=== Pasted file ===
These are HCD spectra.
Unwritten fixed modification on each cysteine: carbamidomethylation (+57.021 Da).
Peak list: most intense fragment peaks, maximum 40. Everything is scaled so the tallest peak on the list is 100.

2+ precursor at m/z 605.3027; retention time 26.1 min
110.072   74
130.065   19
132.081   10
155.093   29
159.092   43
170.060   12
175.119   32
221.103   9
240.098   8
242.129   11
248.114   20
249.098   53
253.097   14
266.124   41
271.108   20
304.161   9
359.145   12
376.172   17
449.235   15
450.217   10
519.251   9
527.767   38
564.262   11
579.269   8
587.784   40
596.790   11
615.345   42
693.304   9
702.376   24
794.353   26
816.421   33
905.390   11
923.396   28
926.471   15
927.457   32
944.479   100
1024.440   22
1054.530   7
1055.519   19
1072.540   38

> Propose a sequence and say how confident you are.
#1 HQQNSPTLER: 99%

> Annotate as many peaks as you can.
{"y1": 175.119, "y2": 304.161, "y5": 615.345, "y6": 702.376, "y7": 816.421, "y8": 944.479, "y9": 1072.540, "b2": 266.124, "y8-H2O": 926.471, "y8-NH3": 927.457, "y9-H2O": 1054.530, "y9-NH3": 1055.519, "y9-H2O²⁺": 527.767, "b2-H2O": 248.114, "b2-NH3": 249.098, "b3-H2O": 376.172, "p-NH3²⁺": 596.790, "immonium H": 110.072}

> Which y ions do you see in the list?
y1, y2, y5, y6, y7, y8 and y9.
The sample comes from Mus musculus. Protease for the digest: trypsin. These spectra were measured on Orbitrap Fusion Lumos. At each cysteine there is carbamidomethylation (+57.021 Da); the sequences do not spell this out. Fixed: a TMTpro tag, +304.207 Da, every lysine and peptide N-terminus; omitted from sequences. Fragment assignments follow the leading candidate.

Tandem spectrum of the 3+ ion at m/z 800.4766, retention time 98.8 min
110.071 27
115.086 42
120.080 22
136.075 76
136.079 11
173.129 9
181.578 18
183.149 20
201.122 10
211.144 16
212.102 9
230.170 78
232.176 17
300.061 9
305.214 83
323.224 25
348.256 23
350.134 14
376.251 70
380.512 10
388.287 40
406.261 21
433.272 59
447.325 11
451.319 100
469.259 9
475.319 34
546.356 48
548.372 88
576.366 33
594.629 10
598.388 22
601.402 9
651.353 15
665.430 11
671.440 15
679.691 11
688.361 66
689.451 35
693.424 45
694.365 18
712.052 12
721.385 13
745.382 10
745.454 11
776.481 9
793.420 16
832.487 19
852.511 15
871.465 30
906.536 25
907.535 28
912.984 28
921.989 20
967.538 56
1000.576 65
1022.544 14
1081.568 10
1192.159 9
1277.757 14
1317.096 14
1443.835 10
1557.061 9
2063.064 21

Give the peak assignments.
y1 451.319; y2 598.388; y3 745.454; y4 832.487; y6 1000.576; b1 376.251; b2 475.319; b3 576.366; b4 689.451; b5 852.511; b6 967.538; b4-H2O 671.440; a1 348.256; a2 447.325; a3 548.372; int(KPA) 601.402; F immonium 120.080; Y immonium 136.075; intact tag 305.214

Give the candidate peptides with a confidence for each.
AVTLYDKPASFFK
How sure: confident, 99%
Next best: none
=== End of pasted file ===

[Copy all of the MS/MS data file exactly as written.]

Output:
These are HCD spectra.
Unwritten fixed modification on each cysteine: carbamidomethylation (+57.021 Da).
Peak list: most intense fragment peaks, maximum 40. Everything is scaled so the tallest peak on the list is 100.

2+ precursor at m/z 605.3027; retention time 26.1 min
110.072   74
130.065   19
132.081   10
155.093   29
159.092   43
170.060   12
175.119   32
221.103   9
240.098   8
242.129   11
248.114   20
249.098   53
253.097   14
266.124   41
271.108   20
304.161   9
359.145   12
376.172   17
449.235   15
450.217   10
519.251   9
527.767   38
564.262   11
579.269   8
587.784   40
596.790   11
615.345   42
693.304   9
702.376   24
794.353   26
816.421   33
905.390   11
923.396   28
926.471   15
927.457   32
944.479   100
1024.440   22
1054.530   7
1055.519   19
1072.540   38

> Propose a sequence and say how confident you are.
#1 HQQNSPTLER: 99%

> Annotate as many peaks as you can.
{"y1": 175.119, "y2": 304.161, "y5": 615.345, "y6": 702.376, "y7": 816.421, "y8": 944.479, "y9": 1072.540, "b2": 266.124, "y8-H2O": 926.471, "y8-NH3": 927.457, "y9-H2O": 1054.530, "y9-NH3": 1055.519, "y9-H2O²⁺": 527.767, "b2-H2O": 248.114, "b2-NH3": 249.098, "b3-H2O": 376.172, "p-NH3²⁺": 596.790, "immonium H": 110.072}

> Which y ions do you see in the list?
y1, y2, y5, y6, y7, y8 and y9.
The sample comes from Mus musculus. Protease for the digest: trypsin. These spectra were measured on Orbitrap Fusion Lumos. At each cysteine there is carbamidomethylation (+57.021 Da); the sequences do not spell this out. Fixed: a TMTpro tag, +304.207 Da, every lysine and peptide N-terminus; omitted from sequences. Fragment assignments follow the leading candidate.

Tandem spectrum of the 3+ ion at m/z 800.4766, retention time 98.8 min
110.071 27
115.086 42
120.080 22
136.075 76
136.079 11
173.129 9
181.578 18
183.149 20
201.122 10
211.144 16
212.102 9
230.170 78
232.176 17
300.061 9
305.214 83
323.224 25
348.256 23
350.134 14
376.251 70
380.512 10
388.287 40
406.261 21
433.272 59
447.325 11
451.319 100
469.259 9
475.319 34
546.356 48
548.372 88
576.366 33
594.629 10
598.388 22
601.402 9
651.353 15
665.430 11
671.440 15
679.691 11
688.361 66
689.451 35
693.424 45
694.365 18
712.052 12
721.385 13
745.382 10
745.454 11
776.481 9
793.420 16
832.487 19
852.511 15
871.465 30
906.536 25
907.535 28
912.984 28
921.989 20
967.538 56
1000.576 65
1022.544 14
1081.568 10
1192.159 9
1277.757 14
1317.096 14
1443.835 10
1557.061 9
2063.064 21

Give the peak assignments.
y1 451.319; y2 598.388; y3 745.454; y4 832.487; y6 1000.576; b1 376.251; b2 475.319; b3 576.366; b4 689.451; b5 852.511; b6 967.538; b4-H2O 671.440; a1 348.256; a2 447.325; a3 548.372; int(KPA) 601.402; F immonium 120.080; Y immonium 136.075; intact tag 305.214

Give the candidate peptides with a confidence for each.
AVTLYDKPASFFK
How sure: confident, 99%
Next best: none